Drain off any remaining liquid from the tortillas or bread and add to the pot, stirring to dissolve and thicken slightly. Serve the stew over rice.
Just as with the cauliflower recipe below, this was the first time I tasted radishes in a way that I liked, again in Guatemala. The radish salad itself is simple, and with a food processor nowadays, also quick and easy. In Guatemala with no such appliance, it was all hand chopped.
12 radishes, trimmed
2 Roma tomatoes, chopped
1 small onion
½ cup fresh mint, chopped fine
2 limes, juiced
Salt, to taste
Place onion and radishes in food processor and pulse to chop relatively fine. Place in a bowl and add all the other ingredients and mix well.
NOTES: If this dish is made with chopped pork rinds added, it is called Chojin.
Chopped Radish Salad with Meat
(Picado de Rabano con Carne)
If the Chopped Radish Salad is marvelous, the addition of an equal volume of chopped beef roast just makes it all that much better. Now you have a main dish, wonderful paired with rice.
1 recipe Chopped Radish Salad (Picado de Rabano)
3/4 - 1 pound Brisket
1 bay leaf
1 teaspoon salt
lime juice and salt, to taste
Place the brisket in a pot with water to barely cover. Add the salt, onion and bay leaf, cover and cook for at least 2 hours at a simmer. When tender, remove from pot and cut into chunks. A few at a time, pulse the chunks of meat in the food processor until finely chopped. Add to the bowl with the Chopped Radish Salad. At this point you will need more lime juice and salt added to the mixture.
Cauliflower in Egg Batter
(Coliflor Envuelto en Huevo)
I never liked cauliflower until tasting this dish in Guatemala. I was raised to always taste any food presented when I was a guest in someone's house. In Guatemala, this stricture was severely tested, with so many very different and unusual foods presented daily. Before moving to Guatemala, I never liked cauliflower, so tasting this dish was a revelation. I hope it will bring joy to others as well. It was always served with a simple tomato sauce over top. This type of tomato sauce is used in Guatemala for many simple applications; over vegetables, meat, steak.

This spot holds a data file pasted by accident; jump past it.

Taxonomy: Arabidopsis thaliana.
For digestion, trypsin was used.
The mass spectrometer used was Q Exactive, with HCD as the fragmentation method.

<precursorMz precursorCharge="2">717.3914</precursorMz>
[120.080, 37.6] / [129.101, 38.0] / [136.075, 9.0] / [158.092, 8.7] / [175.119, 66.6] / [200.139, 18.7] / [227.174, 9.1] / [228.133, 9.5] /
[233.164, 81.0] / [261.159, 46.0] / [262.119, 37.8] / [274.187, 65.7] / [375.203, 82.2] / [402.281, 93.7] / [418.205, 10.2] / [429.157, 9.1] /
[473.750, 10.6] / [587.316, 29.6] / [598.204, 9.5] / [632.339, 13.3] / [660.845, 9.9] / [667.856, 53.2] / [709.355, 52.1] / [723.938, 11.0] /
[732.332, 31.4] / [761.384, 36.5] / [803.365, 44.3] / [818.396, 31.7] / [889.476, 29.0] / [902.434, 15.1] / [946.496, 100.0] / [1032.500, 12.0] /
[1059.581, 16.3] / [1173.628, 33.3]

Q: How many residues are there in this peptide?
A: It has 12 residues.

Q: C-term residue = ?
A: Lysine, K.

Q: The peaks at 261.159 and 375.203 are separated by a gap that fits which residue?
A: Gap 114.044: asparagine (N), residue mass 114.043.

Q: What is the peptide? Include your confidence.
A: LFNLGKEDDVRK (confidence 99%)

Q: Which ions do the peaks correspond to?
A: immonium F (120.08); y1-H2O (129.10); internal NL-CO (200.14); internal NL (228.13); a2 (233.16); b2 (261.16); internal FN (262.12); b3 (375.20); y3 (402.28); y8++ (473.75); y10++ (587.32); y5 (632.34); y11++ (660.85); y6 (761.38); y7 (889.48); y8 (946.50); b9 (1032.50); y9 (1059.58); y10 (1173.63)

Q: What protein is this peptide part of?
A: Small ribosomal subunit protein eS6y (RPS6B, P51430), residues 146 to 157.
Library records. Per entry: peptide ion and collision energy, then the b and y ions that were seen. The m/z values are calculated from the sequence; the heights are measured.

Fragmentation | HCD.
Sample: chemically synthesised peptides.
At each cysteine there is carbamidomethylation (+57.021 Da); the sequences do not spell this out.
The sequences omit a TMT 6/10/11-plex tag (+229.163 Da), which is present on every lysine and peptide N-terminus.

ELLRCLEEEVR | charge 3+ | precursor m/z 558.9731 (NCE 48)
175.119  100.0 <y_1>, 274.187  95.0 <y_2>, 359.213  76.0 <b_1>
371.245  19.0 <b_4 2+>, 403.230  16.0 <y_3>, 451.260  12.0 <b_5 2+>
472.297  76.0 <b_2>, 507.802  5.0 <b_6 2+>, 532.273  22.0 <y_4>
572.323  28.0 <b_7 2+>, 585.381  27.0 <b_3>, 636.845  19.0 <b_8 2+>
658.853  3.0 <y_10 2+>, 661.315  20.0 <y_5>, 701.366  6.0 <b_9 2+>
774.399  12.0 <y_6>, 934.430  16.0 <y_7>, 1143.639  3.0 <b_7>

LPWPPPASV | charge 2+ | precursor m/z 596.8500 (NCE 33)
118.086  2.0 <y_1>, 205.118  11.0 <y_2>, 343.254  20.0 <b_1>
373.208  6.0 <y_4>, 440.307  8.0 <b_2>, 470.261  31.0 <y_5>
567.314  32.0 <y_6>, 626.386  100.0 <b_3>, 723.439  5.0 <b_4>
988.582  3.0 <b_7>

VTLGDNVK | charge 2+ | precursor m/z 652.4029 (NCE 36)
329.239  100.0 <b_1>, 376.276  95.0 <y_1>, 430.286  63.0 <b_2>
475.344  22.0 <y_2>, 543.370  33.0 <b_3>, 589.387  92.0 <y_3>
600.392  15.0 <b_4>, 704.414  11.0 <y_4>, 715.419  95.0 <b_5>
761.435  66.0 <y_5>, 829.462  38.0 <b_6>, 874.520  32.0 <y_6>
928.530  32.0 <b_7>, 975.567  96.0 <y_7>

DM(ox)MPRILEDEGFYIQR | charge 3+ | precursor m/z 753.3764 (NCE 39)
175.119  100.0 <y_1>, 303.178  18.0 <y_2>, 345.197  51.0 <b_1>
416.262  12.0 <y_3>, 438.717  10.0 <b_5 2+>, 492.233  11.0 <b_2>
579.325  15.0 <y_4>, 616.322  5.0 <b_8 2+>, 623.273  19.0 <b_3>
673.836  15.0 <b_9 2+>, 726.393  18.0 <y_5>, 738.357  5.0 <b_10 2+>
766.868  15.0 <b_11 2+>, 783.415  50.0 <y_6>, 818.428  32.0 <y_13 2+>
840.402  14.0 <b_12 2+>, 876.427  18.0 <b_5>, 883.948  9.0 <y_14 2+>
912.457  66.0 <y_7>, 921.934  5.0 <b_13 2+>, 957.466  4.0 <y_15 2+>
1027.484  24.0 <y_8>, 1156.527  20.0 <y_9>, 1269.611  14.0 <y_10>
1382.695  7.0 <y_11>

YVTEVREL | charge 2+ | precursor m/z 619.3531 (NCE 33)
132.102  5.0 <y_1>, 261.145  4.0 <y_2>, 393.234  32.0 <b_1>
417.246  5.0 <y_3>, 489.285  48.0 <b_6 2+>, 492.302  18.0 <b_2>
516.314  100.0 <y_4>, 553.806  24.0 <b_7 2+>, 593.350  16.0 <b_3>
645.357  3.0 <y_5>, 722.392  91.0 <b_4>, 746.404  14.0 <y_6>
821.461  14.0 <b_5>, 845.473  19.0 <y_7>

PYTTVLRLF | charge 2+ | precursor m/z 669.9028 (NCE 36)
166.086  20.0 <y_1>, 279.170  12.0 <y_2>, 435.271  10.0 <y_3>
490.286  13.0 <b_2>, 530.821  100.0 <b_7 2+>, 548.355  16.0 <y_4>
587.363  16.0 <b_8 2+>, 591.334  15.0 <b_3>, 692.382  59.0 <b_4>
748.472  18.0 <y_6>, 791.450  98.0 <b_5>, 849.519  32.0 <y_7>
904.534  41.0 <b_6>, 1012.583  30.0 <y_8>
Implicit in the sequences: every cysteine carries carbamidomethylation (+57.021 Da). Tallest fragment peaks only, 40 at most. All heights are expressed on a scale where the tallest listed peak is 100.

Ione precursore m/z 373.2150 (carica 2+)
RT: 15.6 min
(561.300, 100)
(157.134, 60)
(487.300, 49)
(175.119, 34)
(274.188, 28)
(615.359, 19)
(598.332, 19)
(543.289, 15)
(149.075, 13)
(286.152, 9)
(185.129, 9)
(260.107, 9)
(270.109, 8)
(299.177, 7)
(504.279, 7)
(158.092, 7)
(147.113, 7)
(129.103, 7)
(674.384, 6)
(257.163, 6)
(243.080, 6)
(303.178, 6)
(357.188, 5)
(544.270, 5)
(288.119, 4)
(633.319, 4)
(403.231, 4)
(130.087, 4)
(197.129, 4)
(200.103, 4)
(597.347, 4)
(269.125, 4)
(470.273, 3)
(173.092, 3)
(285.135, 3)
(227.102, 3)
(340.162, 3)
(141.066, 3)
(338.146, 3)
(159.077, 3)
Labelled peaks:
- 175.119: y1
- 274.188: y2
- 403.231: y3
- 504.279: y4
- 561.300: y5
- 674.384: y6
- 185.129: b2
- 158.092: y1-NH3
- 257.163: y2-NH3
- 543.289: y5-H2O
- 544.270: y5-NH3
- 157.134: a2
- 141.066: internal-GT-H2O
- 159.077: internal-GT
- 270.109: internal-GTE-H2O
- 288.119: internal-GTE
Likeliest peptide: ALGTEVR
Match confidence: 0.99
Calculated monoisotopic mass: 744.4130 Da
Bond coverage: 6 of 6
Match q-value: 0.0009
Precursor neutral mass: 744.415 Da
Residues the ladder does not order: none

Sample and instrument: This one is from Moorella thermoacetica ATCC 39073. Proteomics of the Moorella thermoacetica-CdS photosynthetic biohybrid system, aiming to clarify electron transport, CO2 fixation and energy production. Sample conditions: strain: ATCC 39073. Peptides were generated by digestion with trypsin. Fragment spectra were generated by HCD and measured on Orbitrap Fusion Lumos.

Makes about 4 servings
1 pound cauliflower florets
2 tablespoons salt
3 eggs, separated
½ teaspoon salt
1 tablespoon flour (or rice flour in Gluten Free)
oil, as needed for frying
Cauliflower in Egg Batter
Set cauliflower florets in a pot with enough water to just barely cover. Bring to a boil and add the 2 tablespoons to the pot. Cook until just tender when pierced with the tip of a knife. Drain into a colander and allow the florets to cool to just warm.
Make the egg batter: With a mixer, beat the egg whites in a glass or metal bowl until stiff. Separately, beat the egg yolks until very pale and lemon colored and when dropped from the beaters, form a ribbon that does not immediately disappear. Add the ½ teaspoon salt and the flour/rice flour and mix well. Fold the yolk mixture into the egg whites gently so as not to deflate.
Heat a large skillet with oil. Nonstick comes in very handy here. Dip each cauliflower floret into the egg batter so it is completely covered and fry in the pan until golden brown, turning so all of the egg is cooked. When starting out, the florets look like puffy white clouds. Once fried, they become angular golden chunks of goodness. Place the finished cauliflower on a plate to serve and pour the tomato sauce over all.